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Buying crypto is like a game of pin the tail on a donkey

·4-min read

‘My Solana is pumping’ isn’t a phrase you’d expect to hear at the school gates, but last year the playground chat was full of crypto speculation. Parents were piling in, gossip of PTA power trips and rising house prices forgotten, for tales of big wins in the crypto wild west.

And this wasn’t at some private school in the Stockbroker Belt, but a regular, state primary in the SouthWest, albeit in a relatively affluent area. At the secondary schools, it’s the teenage pupils who are trading crypto apparently, like they once traded football stickers.

After spending the small hours peering at larger screens to compile my morning market reports, phones were thrust at me at the classroom door, showing the rapid ascents of coins and tokens.

Had these crypto novices done any research into what they were buying? Rarely. They were funnelling their cash into coins and tokens that had made the biggest gains, guided by superstar pundits on social media.

As their kids played with imaginary light sabres, these parents were displaying the full force of FOMO. The Fear Of Missing Out was strong in them. My pleas to stop, look and listen to the warnings of the Financial Conduct Authority went unheeded. My attempts to get them to consider less risky investments were largely ignored. Only one friend cashed out ahead of the crash which, when it came, was spectacular.

There are expectations that Bitcoin and other cryptocurrencies will rise again, like a phoenix from the ashes of this latest crash and burn. There are hopes that just like the boom, the survivors could be the tech stars of the future.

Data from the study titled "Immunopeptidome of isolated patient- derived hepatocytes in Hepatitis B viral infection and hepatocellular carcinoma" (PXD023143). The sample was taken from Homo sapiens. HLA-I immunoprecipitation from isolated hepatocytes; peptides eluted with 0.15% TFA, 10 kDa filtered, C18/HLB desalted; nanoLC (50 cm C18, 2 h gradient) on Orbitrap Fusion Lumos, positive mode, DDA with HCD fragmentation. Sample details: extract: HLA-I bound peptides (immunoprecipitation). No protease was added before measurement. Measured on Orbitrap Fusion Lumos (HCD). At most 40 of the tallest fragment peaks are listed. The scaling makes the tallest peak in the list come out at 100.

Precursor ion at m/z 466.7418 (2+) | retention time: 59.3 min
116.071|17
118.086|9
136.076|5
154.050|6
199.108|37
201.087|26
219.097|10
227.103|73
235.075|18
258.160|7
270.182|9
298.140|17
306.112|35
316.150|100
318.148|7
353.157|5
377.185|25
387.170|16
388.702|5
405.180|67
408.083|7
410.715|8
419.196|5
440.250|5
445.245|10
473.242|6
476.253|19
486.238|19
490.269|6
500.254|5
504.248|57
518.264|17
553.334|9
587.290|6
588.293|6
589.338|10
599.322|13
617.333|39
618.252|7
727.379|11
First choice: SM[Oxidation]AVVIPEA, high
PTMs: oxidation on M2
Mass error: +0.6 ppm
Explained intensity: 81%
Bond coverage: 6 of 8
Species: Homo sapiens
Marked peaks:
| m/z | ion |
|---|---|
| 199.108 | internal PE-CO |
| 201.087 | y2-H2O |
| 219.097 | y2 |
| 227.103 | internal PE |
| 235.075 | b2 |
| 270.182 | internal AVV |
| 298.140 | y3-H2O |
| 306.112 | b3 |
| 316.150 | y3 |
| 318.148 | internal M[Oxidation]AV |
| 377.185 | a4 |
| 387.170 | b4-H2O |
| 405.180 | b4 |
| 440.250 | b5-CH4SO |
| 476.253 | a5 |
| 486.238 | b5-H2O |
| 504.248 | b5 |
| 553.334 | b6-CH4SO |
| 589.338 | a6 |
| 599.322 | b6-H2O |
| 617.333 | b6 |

But just as odds-on favourite Reach For The Moon was defeated at Ascot, they could equally disappoint. It’s often said that investing in crypto is like backing a horse. But unlike horse-racing, which has a history dating back centuries, the rules of the crypto game have yet to be written.

Regulators around the world haven’t decided how digital currencies should be controlled and what role stable coins and central bank digital currencies will play. Until they do, speculating in crypto is more like a game of pin the tail on the donkey.

Regulators do need to get a move on and try to whip off the blindfold which is leaving so many crypto holders in a dark alley of desperation when losses mount up.

In 2021, roughly 2.3 million Brits held some form of cryptocurrency and a scary 14% of holders had got into debt to speculate.

Big City voices have tried to grab the megaphone to warn crowds of speculators, and particular ire has been reserved for celebrity endorsements. When the head of the Financial Conduct Authority spends his time keeping up with the Kardashians, it’s clear that the collision of celebrity and crypto is causing concern.

(Ms Khardashian West alongside Kim Kardashian and the boxer Floyd “Money” Mayweather Jr are among those being sued in the US for alleged false statements promoting the cryptocurrency EthereumMax.)

The outgoing chair of the FCA Charles Randall reserved a chunk of his speech to reality star Kim, saying her Instagram story plugging a cryptocurrency may have been the "financial promotion with the single biggest audience reach in history.”

There were worries the speculation had reached such a level last year, that a crypto time-bomb was ticking. Unregulated crypto assets had ballooned from $16 billion in 2016 to $2.3 trillion in October.

But the crash has wiped over $1 trillion off the value of Bitcoin and other currencies.

It’s also set back government plans to make the UK an investment hub for cryptocurrencies and its innovations. Ministers have high hopes of making the UK’s tax system more competitive to encourage further development of the crypto asset market.

But if highly experienced management consultants who advise big companies on how to operate in this brave new world don’t yet understand the rules of engagement, how are ordinary punters expected to protect themselves from further financial harm.

Until crypto is less of a game of chance, investors should treat this edgiest of currency speculation warily and only dabble at the fringes of any portfolio, with money they are prepared to lose.

But if parents want to chat about interest rates, inflation and the impact on companies, mine is a cappuccino with cinnamon. But it’ll have to be quick, as those screens are beckoning.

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